Where’s Sherlock Holmes when you need him?
Not the iconic crime fighter, but the legendary clear-headed thinker, the detective who understands the difference between deductive reasoning and everything else that passes for rational thought. Turn on any television news show that pretends to offer debate or argument and you see how truly rare deductive reasoning is – or even, for that matter, rational thought.
Sherlock Holmes, the master
Sherlock Holmes was the creation of Arthur Conan Doyle who modeled him after Dr. Joseph Bell, a doctor whose deductive reasoning impressed Conan Doyle as a medical student. Fortunately for mystery readers, Conan Doyle’s medical practice after he finished his stint at the Royal Infirmary at Edinburgh wasn’t very lucrative, giving him both time and motive to write and submit his work for publication in literary magazines. One of his first successful stories introduced Holmes in 1886, and by the time Conan Doyle finally retired him in 1914, he had written 56 stories and 4 novels featuring the detective.
I’ve been a fan of Holmes since my mother gave me a complete set of the stories when I was a kid, and I’ve reread them so many times that the pleasure is no longer in wondering how the mysteries will be solved but in watching their inevitable unraveling through Holmes’ deductions.
Sherlock Holmes has translated well to theater and film, too. Even during Conan Doyle’s lifetime, long-running plays featuring Holmes as the protagonist were popular. Basil Rathbone brought Holmes to life in early movies, and Jeremy Brett’s portrayal ran for a decade on television.
In 2009 Robert Downey, Jr. starred as Holmes in the first of two Guy Ritchie movies. Downey’s Holmes is hyper-manic, almost feverish in intensity, the explications of his deductions helpfully shown in slow motion before being acted out in warp speed.
BBC followed up the next year with “Sherlock,” a television series starring Benedict Cumberbatch as a self-described “high-functioning sociopath,” a genius so socially inept that his Watson, played by Martin Freeman, sometimes calls him on it.
This past September CBS launched yet a different version of Holmes, this one played by Jonny Lee Miller as a recovering addict and Lucy Liu as Joan Watson, his sobriety watchdog. Set in New York City, “Elementary” feels more like a police procedural show than the other recent versions, yet the important touchstones are there. Holmes is a paradoxically brilliant and flawed loner who needs a sounding board. Watson – a doctor – serves that function and is our eyes and ears as Holmes explains how he employs deduction to find the truth.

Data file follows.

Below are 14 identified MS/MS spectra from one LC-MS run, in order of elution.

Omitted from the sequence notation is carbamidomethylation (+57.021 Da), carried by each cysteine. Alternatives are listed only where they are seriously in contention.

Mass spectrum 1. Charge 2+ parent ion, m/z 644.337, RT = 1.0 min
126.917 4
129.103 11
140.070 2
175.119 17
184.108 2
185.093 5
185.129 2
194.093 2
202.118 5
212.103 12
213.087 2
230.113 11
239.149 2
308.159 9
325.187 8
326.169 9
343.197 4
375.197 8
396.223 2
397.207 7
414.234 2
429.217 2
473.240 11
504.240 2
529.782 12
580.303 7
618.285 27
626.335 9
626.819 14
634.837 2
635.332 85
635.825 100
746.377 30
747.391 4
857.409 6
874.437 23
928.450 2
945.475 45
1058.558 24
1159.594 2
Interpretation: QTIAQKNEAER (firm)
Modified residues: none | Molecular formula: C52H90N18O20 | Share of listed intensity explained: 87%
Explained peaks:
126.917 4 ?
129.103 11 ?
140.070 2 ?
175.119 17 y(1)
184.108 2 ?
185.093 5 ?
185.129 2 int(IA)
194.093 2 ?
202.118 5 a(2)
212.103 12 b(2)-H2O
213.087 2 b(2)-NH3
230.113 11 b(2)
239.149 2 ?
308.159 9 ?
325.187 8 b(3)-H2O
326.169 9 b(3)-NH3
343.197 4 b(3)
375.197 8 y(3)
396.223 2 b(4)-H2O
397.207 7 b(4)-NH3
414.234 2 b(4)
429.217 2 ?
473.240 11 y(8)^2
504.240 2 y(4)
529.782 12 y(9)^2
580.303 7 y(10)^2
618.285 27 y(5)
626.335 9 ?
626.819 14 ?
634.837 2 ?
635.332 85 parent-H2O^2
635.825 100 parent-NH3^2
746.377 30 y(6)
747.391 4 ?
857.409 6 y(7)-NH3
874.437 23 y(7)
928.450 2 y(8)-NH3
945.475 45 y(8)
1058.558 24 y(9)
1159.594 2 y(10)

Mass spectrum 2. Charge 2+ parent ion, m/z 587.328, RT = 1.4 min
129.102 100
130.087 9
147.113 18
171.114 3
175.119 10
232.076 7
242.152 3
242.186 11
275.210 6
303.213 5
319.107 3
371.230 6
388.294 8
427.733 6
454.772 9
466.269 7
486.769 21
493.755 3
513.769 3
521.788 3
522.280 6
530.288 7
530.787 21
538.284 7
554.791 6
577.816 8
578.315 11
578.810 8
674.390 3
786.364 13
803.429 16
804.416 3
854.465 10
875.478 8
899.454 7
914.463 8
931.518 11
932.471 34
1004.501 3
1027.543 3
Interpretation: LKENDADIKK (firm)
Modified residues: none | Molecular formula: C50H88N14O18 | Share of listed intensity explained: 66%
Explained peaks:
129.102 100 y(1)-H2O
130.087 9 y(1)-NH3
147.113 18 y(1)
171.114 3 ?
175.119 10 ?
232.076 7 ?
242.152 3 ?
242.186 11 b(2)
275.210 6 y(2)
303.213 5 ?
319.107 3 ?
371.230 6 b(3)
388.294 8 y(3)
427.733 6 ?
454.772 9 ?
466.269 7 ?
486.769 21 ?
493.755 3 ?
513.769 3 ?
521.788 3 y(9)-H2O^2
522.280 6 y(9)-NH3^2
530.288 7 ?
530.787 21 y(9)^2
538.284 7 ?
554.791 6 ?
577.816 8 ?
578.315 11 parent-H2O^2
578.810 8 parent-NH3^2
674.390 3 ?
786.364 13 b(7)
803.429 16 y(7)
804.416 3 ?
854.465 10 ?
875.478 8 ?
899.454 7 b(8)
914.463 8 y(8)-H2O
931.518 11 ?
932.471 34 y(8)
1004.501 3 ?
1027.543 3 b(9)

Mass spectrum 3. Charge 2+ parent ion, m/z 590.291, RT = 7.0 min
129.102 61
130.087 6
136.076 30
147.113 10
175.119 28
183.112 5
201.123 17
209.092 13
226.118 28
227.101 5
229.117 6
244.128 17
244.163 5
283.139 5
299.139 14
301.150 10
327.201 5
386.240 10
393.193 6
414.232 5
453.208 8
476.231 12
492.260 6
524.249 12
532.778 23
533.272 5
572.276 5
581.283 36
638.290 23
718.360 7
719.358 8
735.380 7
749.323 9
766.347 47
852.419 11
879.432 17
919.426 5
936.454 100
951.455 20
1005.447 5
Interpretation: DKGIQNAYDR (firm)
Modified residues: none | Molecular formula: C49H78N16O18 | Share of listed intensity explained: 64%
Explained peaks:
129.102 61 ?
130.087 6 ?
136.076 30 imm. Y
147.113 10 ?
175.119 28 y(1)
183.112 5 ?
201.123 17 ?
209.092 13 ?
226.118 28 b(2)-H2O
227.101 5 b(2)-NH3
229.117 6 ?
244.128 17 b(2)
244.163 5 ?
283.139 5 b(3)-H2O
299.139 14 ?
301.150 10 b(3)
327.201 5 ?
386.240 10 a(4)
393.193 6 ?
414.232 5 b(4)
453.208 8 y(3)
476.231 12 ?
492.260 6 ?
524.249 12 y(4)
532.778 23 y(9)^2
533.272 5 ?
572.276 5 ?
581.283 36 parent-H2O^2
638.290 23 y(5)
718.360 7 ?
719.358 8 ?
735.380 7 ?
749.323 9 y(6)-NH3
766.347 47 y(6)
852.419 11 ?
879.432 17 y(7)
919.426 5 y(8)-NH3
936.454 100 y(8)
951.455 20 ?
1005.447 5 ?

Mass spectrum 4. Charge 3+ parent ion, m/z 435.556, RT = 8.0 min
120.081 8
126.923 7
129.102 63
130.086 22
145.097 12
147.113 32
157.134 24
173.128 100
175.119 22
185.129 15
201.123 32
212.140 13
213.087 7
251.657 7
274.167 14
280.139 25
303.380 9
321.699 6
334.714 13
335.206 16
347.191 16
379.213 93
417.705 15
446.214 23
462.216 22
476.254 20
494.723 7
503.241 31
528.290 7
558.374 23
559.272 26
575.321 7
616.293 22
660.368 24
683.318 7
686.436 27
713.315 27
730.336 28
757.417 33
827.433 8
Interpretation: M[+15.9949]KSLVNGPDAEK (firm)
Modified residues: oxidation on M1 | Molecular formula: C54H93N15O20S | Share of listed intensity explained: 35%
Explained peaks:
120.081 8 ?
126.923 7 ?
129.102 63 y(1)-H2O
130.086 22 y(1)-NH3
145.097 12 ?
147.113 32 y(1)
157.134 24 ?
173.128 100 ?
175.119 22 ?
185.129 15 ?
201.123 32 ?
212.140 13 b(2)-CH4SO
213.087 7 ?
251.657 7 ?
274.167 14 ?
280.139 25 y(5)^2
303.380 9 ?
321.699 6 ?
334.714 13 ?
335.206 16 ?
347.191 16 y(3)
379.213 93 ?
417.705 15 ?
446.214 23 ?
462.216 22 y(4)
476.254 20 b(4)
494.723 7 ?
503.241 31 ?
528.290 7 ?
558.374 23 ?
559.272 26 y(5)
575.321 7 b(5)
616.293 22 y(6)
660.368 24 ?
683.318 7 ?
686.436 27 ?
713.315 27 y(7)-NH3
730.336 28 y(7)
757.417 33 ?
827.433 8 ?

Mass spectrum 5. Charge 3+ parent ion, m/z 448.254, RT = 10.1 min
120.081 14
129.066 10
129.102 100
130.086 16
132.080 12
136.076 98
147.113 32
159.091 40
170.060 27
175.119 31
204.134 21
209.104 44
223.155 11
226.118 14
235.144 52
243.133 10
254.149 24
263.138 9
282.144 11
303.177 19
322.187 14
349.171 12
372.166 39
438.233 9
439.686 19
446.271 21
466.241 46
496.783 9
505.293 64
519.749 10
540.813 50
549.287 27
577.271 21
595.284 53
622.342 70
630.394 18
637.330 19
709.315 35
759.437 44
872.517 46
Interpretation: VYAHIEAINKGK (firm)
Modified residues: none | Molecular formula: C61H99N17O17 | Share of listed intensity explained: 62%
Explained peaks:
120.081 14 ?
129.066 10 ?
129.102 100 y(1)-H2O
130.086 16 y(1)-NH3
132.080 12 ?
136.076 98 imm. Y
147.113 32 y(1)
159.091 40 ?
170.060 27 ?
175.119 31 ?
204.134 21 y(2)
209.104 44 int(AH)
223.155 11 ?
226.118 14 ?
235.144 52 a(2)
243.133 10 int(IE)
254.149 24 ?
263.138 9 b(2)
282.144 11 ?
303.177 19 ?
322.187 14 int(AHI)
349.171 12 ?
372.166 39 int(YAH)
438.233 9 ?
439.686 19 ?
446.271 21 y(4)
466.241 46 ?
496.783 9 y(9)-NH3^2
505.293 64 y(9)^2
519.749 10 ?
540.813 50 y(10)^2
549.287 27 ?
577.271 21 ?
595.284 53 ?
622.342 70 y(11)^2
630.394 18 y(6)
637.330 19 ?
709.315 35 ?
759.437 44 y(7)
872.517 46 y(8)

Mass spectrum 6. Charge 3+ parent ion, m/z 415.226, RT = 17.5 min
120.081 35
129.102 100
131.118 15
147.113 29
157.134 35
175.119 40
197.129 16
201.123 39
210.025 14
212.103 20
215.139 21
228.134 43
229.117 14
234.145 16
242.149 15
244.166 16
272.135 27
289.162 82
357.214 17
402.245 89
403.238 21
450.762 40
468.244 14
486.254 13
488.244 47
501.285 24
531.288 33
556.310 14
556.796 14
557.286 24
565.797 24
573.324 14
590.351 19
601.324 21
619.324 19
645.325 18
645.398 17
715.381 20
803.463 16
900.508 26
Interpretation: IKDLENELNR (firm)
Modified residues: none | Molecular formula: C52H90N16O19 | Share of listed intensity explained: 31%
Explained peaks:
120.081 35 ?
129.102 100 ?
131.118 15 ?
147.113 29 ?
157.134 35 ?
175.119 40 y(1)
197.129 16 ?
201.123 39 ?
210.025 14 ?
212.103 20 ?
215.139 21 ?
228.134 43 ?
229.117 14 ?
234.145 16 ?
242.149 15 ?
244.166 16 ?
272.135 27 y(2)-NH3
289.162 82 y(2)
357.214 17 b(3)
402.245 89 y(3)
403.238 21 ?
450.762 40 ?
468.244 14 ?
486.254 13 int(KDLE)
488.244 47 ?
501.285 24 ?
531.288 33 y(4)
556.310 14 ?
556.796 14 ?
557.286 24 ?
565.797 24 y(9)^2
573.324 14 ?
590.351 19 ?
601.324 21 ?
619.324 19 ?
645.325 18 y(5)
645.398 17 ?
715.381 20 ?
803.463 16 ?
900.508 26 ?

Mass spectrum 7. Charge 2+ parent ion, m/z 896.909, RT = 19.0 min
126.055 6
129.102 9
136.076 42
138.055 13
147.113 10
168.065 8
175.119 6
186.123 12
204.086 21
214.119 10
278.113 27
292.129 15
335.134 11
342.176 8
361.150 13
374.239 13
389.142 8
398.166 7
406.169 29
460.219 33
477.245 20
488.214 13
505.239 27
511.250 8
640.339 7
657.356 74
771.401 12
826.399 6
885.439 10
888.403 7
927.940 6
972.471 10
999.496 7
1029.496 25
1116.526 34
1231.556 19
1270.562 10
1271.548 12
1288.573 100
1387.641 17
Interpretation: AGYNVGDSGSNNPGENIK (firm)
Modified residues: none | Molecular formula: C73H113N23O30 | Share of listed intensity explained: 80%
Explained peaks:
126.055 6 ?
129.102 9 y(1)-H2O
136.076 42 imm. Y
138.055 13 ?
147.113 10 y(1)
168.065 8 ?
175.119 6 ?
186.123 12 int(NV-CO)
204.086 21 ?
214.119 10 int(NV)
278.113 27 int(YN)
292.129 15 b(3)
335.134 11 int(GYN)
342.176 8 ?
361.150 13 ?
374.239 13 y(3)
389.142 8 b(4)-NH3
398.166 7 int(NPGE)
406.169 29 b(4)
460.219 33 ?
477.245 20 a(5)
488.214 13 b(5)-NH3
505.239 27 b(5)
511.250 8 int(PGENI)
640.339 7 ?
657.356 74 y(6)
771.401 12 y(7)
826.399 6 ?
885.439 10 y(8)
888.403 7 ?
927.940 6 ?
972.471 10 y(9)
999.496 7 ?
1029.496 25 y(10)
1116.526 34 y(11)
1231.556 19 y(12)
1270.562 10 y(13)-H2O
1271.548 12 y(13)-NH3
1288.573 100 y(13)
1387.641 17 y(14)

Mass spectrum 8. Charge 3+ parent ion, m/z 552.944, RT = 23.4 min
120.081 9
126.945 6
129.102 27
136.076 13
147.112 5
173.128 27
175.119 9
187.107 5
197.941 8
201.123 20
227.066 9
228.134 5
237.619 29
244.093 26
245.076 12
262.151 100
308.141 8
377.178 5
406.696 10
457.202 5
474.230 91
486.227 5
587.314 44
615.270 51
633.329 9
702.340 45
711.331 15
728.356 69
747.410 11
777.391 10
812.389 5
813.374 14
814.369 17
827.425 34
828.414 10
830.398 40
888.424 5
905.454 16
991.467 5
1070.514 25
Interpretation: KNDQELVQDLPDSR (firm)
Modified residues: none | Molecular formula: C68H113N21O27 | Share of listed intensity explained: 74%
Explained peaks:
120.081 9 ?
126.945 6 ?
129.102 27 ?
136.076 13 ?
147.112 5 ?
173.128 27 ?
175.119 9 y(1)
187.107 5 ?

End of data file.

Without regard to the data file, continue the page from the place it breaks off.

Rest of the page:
Proving things for sure
Deductive reasoning proves things for certain. Given incontrovertible premises, deduction sets a condition where the truth is not in question. The famous Aristotelian syllogism – all men are mortal, Socrates is a man, therefore Socrates is mortal – is an example.
Inductive reasoning, on the other hand, can only determine whether or not something is likely to be true. When we argue by analogy or calculate the odds of something happening based on our prior experience, we are using our inductive reasoning ability.
Most of the time, however, inductive reasoning serves us well enough to get by.
The problem is that most of us believe we are Sherlock Holmes instead of realizing we are Watson. Like Watson, we are duffers in logic, leaping to the wrong conclusions because we start with faulty premises, rarely seeing the big picture because our focus is too small and our emotions too engaged. We think we use deduction when we don’t, rarely questioning our premises, imagining that our conclusions are airtight.
Ongoing research into how we reason – how our brains make meaning – further casts our faith in our convictions in doubt. We are shaped and nudged by prejudices and influences we are oblivious to – which no amount of conscious effort can make us shake off.
You wouldn’t know it to watch the political punditry on TV or to read the trollish commentary in the print media, though. We are more interested in being heard than in being right, and we are far too sure we are right to entertain any self-doubt.
Confusing confidence, causality
We could use another Sherlock Holmes or two to call us to count when we declare we have the moral high ground, when we believe we have connected the dots in the only way possible, when we confuse coincidence for causality. With Sherlock Holmes looking over our shoulder, we’d be less likely to cause each other so many headaches and ourselves so much heartache with our self-assured posturing.
Partisan deadlock might disappear if people stopped believing in their infallibility; what passes for wit in social media would be revealed as the sloppy thinking it is.
Unfortunately, that doesn’t seem likely to happen. We’ll have to settle for being entertained by the adventures of a fictional character who has become almost larger than life.
Guest columnist Kay McSpadden is a high school English teacher in York, S.C., and author of “Notes from a Classroom: Reflections on Teaching.” Write her at email@example.com.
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